Universities have a responsibility to prepare all graduates to live as well as work in a global society – a complex interlocking world where the local and the global are increasingly connected (Nussbaum 2002). An internationalised curriculum will recognise that as graduates, all students will have social and cultural as well as economic roles and responsibilities. Wherever they are their lives and their work will be inﬂuenced by the global environment. International and intercultural skills and knowledge, an awareness of and commitment to connecting positively with cultural others, and the ability to think ‘locally, nationally and globally’ (Rizvi & Lingard 2010, p. 201) will be important in this world.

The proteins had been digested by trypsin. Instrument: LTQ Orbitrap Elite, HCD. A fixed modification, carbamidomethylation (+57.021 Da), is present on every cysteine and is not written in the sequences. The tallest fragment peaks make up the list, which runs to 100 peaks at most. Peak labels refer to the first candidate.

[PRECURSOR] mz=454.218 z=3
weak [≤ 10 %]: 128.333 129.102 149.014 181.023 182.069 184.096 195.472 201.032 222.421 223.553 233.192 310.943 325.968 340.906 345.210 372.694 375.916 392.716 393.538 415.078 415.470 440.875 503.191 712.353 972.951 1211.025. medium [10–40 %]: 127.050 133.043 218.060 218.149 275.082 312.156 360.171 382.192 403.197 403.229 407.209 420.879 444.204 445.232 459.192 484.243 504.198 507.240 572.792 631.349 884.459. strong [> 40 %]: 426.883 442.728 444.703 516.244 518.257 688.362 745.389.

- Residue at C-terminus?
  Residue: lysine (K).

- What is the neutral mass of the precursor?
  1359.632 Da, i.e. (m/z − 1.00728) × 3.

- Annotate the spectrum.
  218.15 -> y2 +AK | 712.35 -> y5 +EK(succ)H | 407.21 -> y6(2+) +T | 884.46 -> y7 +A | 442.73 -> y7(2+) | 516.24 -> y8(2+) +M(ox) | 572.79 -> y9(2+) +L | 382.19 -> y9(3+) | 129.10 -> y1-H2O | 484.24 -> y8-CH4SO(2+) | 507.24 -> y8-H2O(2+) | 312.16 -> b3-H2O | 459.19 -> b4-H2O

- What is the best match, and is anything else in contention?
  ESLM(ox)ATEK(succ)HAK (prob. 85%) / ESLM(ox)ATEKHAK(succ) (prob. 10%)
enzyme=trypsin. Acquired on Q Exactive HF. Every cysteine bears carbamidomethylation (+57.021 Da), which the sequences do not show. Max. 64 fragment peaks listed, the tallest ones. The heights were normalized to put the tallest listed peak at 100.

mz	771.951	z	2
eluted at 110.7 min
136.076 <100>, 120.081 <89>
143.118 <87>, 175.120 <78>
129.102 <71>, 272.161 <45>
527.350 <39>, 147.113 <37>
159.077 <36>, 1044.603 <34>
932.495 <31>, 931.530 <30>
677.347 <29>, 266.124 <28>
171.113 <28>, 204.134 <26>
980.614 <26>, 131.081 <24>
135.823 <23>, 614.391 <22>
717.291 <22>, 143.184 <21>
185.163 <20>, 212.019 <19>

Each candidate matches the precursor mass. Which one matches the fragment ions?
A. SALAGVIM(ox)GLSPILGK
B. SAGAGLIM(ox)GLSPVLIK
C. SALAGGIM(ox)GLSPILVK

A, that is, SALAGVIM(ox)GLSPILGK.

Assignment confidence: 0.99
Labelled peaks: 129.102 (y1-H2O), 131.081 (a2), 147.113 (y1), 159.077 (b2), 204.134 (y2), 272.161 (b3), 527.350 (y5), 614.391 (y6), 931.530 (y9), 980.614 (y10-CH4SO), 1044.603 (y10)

As a process, internationalisation of the curriculum is an important part of the periodic, critical review of the curriculum. It should include reﬂection on the impact and outcomes of teaching and assessment practices on student learning and a review of content and pedagogy. In this process it is important to recognise past successes as well as imagining new possibilities and striving to improve the curriculum. The latter is critical given the rapid rate at which the world around us is changing.